"The UK is already the most, without doubt, the most corrupt country in the world, not in terms of politics or police, but in terms of money laundering’‘ Saviano told Euronews, saying that NGO Transparency International had proved this "with incontrovertible data".
He accused the country of bringing in 'dirty' money through Gibraltar, Jersey, Malta, and sea ports, and said London had replaced Panama as the money laundering capital of the world.
British people don't consider themselves corrupt, Saviano said, because they don't think it's possible to bribe policemen and can't see "visible political corruption", but the lack of controls in the country's financial system mean it is "absolutely corrupt".
"Brexit was completely fueled by the desire to make England an offshore island," he added.
Asked by journalist Isabelle Kumar if authorities and governments turned a blind eye to mafia activity because of the money generated by the illegal economy, Saviano replied "of course".
Since publishing Gomorrah, an exposé which shone a light on the murky world of Italy's organized crime groups, the award-winning journalist has received death threats from the Neapolitan mafia, and has since lived with an armed escort at a secret location.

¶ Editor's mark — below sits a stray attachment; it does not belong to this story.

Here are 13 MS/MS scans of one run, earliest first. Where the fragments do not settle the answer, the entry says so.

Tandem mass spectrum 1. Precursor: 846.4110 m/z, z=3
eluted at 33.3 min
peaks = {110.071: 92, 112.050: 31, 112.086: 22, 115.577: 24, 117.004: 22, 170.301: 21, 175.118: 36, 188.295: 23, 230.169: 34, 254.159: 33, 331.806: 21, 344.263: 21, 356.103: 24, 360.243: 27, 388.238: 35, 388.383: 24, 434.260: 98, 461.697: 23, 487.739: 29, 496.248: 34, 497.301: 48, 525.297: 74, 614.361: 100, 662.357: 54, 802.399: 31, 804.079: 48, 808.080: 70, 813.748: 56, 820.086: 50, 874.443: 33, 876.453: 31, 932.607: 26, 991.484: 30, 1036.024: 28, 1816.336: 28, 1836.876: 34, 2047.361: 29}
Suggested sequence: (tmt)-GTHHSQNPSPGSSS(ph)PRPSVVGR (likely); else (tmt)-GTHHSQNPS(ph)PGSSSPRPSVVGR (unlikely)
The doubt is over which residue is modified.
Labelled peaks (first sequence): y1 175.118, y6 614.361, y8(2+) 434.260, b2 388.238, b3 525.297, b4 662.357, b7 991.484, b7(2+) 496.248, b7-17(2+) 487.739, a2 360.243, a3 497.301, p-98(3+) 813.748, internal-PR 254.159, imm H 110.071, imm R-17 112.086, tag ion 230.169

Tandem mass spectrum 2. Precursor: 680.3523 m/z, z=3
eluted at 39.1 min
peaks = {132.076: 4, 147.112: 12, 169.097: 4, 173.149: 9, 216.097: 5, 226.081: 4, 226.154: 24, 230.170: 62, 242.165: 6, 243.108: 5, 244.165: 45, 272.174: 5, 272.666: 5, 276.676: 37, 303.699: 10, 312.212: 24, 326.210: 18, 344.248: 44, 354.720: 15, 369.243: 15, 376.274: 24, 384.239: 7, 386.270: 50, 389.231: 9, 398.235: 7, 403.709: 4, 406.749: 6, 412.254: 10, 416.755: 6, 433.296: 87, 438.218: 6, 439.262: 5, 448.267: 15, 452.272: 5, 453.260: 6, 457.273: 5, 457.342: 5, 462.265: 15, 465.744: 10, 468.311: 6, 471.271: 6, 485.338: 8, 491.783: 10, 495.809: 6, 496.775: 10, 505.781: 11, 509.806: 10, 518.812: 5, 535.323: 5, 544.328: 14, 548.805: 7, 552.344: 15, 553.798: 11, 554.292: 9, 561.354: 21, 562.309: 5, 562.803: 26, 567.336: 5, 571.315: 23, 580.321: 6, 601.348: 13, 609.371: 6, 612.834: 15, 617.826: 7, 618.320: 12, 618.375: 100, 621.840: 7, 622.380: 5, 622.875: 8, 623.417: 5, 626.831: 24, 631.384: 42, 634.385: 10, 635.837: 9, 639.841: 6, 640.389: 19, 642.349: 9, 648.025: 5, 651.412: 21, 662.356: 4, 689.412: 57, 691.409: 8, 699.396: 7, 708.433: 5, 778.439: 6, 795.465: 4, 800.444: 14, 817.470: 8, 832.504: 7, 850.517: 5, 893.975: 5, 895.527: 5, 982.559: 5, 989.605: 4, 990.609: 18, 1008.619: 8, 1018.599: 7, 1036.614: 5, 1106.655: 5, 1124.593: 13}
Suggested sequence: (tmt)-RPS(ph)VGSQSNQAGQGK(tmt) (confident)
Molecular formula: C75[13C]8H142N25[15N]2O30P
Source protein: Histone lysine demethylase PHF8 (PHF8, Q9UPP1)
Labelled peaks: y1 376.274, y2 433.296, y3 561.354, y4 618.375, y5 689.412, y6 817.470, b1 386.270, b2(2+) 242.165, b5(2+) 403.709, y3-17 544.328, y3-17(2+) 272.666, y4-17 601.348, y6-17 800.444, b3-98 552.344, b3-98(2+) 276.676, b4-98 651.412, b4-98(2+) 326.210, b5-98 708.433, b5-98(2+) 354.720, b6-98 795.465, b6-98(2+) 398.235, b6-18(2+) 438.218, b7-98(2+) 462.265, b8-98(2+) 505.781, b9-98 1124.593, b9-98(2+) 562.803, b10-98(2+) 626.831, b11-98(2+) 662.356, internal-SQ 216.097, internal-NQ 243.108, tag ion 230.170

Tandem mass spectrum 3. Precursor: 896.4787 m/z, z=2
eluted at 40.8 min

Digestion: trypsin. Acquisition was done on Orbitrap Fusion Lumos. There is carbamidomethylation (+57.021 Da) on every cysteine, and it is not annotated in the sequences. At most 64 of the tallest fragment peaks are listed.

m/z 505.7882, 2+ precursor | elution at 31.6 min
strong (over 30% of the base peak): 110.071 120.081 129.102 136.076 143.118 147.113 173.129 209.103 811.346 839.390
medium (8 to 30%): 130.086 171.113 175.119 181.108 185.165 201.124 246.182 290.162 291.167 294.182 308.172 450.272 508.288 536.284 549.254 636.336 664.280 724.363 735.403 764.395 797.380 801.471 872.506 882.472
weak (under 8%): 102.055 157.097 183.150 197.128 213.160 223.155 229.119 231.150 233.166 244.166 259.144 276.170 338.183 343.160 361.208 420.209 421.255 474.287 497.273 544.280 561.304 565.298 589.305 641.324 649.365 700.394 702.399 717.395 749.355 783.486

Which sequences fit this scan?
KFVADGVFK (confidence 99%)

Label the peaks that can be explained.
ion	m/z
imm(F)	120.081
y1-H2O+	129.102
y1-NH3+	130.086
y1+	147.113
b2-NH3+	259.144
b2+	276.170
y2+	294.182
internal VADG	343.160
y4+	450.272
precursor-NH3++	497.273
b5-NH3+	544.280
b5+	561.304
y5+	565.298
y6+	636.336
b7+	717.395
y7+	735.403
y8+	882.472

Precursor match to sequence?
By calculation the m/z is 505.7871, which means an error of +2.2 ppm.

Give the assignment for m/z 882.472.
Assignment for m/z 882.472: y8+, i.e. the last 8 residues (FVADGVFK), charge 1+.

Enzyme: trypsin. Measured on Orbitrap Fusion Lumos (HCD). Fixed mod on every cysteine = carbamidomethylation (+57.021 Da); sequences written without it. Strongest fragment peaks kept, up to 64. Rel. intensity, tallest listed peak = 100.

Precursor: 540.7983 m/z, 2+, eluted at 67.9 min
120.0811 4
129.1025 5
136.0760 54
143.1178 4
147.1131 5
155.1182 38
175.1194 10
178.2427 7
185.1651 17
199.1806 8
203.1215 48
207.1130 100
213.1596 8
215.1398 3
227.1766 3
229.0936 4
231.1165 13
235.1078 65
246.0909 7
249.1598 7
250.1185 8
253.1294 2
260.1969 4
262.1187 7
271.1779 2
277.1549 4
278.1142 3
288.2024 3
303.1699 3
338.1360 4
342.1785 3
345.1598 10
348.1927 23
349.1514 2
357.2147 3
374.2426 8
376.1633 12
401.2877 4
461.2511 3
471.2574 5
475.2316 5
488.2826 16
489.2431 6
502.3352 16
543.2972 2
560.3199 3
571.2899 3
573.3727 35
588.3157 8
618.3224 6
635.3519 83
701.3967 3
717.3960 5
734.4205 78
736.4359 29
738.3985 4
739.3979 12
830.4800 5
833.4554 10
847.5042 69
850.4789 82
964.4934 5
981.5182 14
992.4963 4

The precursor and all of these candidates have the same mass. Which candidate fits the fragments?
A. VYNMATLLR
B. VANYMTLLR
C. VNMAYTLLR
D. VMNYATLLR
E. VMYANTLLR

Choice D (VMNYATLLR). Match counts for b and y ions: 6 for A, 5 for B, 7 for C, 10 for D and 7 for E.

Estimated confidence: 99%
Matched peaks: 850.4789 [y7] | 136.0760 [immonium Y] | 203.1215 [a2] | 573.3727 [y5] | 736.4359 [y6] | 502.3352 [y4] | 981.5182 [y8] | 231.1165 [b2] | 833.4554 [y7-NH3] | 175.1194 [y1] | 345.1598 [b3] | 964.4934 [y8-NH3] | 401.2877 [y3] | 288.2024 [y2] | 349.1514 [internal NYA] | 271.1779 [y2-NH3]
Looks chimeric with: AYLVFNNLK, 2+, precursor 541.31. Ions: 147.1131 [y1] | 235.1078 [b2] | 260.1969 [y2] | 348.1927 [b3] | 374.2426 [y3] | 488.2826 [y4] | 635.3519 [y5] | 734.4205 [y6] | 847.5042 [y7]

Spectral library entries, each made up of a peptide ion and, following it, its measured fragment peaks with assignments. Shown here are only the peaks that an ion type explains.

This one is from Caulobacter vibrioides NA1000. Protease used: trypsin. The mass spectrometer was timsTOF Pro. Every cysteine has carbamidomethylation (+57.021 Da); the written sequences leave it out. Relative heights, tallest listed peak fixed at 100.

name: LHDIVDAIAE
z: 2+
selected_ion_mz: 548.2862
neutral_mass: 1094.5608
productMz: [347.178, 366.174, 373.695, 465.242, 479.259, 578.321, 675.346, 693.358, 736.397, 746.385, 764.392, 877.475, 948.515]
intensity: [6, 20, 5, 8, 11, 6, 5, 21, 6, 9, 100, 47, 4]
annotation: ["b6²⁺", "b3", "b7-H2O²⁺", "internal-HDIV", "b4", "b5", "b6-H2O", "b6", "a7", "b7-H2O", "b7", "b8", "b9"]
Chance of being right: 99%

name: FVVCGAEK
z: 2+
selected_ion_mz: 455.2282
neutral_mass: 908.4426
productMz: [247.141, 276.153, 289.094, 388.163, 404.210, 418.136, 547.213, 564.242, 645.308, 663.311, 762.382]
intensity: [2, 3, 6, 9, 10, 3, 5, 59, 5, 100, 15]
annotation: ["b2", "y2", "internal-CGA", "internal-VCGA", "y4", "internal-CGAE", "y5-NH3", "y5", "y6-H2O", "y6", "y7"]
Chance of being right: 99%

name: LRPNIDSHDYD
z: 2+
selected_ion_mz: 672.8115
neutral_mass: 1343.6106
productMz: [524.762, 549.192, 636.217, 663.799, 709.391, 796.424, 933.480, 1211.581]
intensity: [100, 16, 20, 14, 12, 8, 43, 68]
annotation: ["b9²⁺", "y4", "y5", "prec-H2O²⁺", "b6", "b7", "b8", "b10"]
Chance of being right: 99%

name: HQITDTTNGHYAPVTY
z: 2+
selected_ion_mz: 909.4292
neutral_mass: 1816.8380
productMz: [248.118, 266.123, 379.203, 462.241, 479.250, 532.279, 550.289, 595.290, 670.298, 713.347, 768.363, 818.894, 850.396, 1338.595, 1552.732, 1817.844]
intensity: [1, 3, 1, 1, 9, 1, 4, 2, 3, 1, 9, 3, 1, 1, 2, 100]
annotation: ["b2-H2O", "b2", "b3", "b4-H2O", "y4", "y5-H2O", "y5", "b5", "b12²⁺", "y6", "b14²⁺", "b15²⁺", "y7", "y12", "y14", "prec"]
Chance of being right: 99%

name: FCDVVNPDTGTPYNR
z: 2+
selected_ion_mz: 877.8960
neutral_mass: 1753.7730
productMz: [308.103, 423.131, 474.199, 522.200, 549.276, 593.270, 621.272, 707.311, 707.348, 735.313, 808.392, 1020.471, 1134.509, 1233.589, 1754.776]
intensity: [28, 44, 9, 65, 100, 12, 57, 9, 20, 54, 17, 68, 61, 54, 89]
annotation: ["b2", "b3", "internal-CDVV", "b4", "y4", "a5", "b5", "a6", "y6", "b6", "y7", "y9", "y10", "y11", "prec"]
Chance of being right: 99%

Saviano also discussed the changes within the Camorra, Naples' mafia group, since he first published the group.
His latest book, La paranza dei bambini (In Italian, 'paranza' refers to a trawl-net used by fishermen) focusses on the young men involved in the criminal groups, and he says the biggest shift in the past decade has been a transfer of control from veteran mafia bosses to youngsters, sometimes still in their teens.
"These aren't 'baby gangs' but real, genuine mafiosi" explained Saviano. "They have their own rules and an unbelievable, military violence."
He put this down to a sense of "hopelessness" seen not just in young Naples gangsters but also among the youth in Parisian, Spanish, and Brazilian suburbs, and even members of terrorist group Isis. "They share a certainty that only those who are ready to die can leave their mark and make a difference [...] a 30-year-old is seen as a loser who hasn't 'made it'."
Photo: Ciro Fusco/EPA